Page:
As can be seen in FIG. 4, tube 17 runs from the concentrate reservoir to the use-solution generating means 18 with tube 19 returning to the use-solution reservoir 14. In order to prevent clogging, keep the concentrate pickup tube 17 filled, and in order to insure even flow, tube 17 may have a valve 27 attached to the end of the tube which is positioned in the concentrate reservoir 12, FIG. 4.
Additionally, use-solution discharge tube 19 runs into use-solution reservoir 14 through tube 21. Generally, tube 21 may be formed as part of the dispenser 10. Making tube 21 larger in diameter than discharge tube 19 allows for air to escape from use-solution reservoir 14 as use-solution is discharged into the reservoir 14, FIG. 4. In turn, this prevents the build up of back pressure in discharge tube 19 and the flow of use-solution back into aspirator 18. Preferably, the use-solution generating means 18 comprises an air gap which functions to prevent the back flow of use-solution and concentrate to, and out of, the dispenser inlet 20.
The dispenser also includes an inlet 20 for introducing diluent into the dispenser adjacent the means 18 for generating a use-solution. The use-solution generating means 18 generally comprises an aspirator, which is generally configured outside of the concentrate reservoir 12 and the use-solution reservoir 14, FIGS. 1A and 4. When diluent is introduced into the dispenser inlet 20, the use-solution generating means 18 is activated drawing concentrate from the concentrate reservoir 12 and mixing the concentrate with the diluent to form a use-solution which is deposited in the use-solution reservoir 14.
The dispenser 10 may also comprise refilling means 22 for the concentrate reservoir. The refilling means 22 may, in turn, comprise identification means such as a geometrically patterned lockout 24, FIG. 1A. The dispenser use-solution reservoir 14 may comprise a spout 26 which, in turn, may also comprise similar identification or lockout means 28, FIG. 2. This allows bottles useful in providing concentrate to the dispenser to also be used to carry use solution once formulated.
The concentrate reservoir 12 and the use-solution reservoir 14 may also comprise materials which are either translucent or transparent. This allows the operator to determine the relative volume of concentrate and use-solution remaining in either reservoir. A stationary of fixed scale 32 and 34 may also be placed on the face of either reservoir to provide a more absolute measure of the volume of solution remaining, see FIG. 2.
In operation of the dispenser 10, the concentrate reservoir 12 generally functions to hold and discharge any composition which may be diluted before use through the functioning of the dispenser. To this end, the dispenser may have any number of configurations. Generally, the concentrate reservoir 12 comprises a volume large enough to hold an economically efficient amount of concentrate for later dilution.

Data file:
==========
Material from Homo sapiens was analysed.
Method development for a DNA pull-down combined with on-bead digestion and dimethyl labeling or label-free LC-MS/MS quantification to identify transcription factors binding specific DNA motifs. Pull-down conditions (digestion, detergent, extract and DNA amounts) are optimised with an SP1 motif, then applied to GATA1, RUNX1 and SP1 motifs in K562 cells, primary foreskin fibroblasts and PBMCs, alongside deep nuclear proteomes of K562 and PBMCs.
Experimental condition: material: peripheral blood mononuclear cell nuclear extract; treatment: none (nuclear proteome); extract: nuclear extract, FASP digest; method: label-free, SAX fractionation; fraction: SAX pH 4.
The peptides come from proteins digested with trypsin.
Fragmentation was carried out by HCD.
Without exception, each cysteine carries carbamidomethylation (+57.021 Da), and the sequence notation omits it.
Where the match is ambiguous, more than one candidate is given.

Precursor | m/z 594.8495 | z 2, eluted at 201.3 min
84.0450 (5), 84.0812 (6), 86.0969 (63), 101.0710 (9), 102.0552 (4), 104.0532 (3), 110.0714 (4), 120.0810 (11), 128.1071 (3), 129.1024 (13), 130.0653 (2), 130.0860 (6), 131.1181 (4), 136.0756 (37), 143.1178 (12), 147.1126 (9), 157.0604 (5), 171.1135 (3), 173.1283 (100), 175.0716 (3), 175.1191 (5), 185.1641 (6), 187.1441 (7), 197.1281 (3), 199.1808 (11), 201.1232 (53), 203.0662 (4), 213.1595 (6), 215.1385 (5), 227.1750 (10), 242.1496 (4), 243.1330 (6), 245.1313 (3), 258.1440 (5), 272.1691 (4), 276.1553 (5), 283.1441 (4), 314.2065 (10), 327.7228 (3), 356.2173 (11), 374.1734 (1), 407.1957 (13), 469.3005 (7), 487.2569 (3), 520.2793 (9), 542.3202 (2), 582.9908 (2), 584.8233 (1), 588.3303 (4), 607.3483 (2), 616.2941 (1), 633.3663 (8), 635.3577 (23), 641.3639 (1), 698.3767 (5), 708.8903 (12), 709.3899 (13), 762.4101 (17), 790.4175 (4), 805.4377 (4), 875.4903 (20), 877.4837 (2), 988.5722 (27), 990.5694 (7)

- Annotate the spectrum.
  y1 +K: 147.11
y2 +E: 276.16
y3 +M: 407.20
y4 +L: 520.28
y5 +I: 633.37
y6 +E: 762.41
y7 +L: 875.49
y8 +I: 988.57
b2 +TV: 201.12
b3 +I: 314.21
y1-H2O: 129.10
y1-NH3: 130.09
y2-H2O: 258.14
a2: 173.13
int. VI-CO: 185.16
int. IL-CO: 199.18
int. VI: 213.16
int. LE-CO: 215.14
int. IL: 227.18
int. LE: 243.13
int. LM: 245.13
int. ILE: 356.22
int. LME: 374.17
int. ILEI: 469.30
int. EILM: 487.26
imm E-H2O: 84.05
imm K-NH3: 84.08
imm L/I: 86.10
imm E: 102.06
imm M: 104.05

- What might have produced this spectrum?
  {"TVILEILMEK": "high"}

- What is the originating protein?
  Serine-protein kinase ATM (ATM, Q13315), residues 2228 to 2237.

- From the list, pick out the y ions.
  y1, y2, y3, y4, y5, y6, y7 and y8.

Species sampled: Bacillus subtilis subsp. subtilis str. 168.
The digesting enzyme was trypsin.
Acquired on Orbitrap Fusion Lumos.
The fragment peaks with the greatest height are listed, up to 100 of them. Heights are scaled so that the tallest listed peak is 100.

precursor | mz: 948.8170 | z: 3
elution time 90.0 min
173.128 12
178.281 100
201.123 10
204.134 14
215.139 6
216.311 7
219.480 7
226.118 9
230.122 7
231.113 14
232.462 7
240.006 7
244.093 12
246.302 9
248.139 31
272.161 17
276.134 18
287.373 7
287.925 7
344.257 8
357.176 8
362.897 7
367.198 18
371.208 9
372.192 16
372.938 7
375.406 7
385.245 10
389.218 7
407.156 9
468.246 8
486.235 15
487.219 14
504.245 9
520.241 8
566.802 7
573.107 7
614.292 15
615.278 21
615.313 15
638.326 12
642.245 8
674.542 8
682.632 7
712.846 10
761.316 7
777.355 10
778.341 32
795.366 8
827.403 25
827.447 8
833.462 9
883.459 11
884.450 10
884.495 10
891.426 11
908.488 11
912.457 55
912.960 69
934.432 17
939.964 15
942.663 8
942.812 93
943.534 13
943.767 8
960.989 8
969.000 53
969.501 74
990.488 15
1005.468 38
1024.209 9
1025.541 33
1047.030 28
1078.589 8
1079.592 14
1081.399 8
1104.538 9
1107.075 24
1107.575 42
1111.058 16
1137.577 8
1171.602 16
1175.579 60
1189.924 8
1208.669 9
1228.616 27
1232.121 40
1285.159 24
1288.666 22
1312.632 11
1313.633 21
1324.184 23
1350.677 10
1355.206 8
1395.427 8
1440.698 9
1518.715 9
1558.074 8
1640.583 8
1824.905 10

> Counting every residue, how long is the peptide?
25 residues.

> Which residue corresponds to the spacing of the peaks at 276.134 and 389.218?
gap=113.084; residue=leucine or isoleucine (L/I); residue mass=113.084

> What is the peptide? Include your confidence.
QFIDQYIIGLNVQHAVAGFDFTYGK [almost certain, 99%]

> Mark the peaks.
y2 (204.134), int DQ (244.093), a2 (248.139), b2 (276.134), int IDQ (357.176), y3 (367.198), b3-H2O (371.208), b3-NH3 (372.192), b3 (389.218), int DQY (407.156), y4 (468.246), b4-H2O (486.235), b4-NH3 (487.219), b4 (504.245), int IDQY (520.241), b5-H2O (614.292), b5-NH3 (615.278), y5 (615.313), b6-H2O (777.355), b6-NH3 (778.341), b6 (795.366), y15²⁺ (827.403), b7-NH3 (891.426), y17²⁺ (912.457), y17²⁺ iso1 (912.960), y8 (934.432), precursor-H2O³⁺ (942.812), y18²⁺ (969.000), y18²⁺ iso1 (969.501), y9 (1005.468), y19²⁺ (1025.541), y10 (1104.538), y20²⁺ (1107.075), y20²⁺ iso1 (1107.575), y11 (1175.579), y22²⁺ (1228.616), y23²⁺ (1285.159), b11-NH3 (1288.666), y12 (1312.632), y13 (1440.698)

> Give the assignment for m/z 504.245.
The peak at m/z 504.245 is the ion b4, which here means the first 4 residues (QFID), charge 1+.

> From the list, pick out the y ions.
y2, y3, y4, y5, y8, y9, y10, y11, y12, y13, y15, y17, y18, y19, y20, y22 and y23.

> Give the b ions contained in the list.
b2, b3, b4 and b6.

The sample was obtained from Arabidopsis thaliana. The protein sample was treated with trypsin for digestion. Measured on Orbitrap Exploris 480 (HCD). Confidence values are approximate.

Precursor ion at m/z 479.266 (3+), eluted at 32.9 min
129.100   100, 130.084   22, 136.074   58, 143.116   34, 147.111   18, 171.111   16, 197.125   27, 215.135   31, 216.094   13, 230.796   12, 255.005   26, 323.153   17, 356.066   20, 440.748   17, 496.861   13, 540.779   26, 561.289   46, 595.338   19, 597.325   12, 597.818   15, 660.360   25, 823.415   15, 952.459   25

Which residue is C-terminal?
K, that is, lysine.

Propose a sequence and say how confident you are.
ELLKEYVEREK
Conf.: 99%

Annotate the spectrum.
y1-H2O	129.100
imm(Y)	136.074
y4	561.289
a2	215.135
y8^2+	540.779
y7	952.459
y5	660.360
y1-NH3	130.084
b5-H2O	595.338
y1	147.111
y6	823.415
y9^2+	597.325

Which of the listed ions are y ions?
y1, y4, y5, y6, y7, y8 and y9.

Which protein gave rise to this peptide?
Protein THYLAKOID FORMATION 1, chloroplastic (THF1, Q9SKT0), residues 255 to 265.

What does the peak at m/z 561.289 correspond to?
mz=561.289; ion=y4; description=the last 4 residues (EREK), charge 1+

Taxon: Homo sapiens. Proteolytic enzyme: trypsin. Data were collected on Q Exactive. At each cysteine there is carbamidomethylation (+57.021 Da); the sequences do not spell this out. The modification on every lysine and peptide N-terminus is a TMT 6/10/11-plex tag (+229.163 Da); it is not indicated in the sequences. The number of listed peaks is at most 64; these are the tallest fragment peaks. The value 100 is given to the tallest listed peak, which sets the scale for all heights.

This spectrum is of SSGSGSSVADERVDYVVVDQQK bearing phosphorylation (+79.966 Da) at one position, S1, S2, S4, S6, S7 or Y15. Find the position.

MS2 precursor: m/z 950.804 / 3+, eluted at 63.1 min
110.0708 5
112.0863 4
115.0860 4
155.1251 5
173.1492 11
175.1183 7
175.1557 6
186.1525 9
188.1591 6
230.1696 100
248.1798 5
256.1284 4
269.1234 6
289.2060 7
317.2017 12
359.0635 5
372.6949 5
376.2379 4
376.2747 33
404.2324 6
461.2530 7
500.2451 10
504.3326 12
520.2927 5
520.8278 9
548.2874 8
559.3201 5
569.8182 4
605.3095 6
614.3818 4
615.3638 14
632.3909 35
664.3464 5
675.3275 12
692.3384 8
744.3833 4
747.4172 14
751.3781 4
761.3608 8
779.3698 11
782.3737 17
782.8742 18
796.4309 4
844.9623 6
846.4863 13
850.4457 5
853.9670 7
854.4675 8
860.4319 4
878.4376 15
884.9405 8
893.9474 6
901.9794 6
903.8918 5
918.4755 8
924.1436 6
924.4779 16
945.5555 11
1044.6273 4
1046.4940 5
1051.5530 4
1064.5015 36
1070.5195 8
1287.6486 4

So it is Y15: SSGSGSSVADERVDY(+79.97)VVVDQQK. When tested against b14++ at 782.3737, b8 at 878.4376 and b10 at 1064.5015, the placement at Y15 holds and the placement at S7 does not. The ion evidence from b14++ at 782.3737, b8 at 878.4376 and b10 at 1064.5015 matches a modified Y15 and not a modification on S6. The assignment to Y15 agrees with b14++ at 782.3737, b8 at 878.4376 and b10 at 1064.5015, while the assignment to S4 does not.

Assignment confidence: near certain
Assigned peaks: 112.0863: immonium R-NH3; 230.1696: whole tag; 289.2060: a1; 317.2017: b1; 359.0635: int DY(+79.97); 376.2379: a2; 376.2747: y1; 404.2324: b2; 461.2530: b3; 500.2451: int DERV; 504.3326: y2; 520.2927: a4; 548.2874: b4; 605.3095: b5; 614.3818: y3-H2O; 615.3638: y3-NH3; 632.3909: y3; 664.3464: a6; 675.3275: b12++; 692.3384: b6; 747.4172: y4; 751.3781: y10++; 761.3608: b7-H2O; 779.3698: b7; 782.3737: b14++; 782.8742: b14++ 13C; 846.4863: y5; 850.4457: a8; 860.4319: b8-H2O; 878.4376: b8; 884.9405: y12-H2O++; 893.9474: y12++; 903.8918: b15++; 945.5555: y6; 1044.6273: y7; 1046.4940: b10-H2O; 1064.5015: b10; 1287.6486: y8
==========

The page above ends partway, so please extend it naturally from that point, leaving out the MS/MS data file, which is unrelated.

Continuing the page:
Concentrate may be placed into concentrate reservoir 12 through opening 22 or any similarly configured means of refilling this reservoir. In turn, the opening may be protected from refilling with the incorrect concentrate by means such as insert 23 and lockout 24. Use of lockout 24 requires that any container used to dispense concentrate into the concentrate reservoir 12 would have to have a pattern which would fit the geometric design on the interior perimeter of lockout 24. As depicted in FIG. 1 A, lockout 24 has a hexagonal pattern.
Any number of patterns may be used in lockout 24 to facilitate use of concentrates and other compositions. Representative patterns include the hexagonal pattern shown in FIG. 1A as well as circular patterns, fourpoint cross patterns, and six point cross patterns, among others. To prevent spillage and contamination, the concentrate reservoir 12 may have a cap 25, FIG. 1A. When in use, cap 25 may be secured over refilling means 22. When the concentrate reservoir 12 is open, the cap 25 may be secured to the container by loop 25' which is fixed around refilling means 22.
If sealed, the concentrate container may be opened by puncturing means 40 configured within insert 23, FIG. 1B before the concentrate is dispensed into reservoir 12. The puncturing means 40 may be configured with a central opening to allow concentrate flow through the insert 23 into reservoir 12. In this manner, a sealed concentrate container may be coded by lockout 24 to a specific dispenser, opened by piercing means 40 and drained into the concentrate reservoir 12. The same concentrate container may be coded to the use solution reservoir 14 by lower lockout 28, and then the container may be filled with use solution. Other dispensing lockout systems which may be used in the invention include those disclosed in U.S. Pat. No. 5,597,019 which is incorporated herein by reference.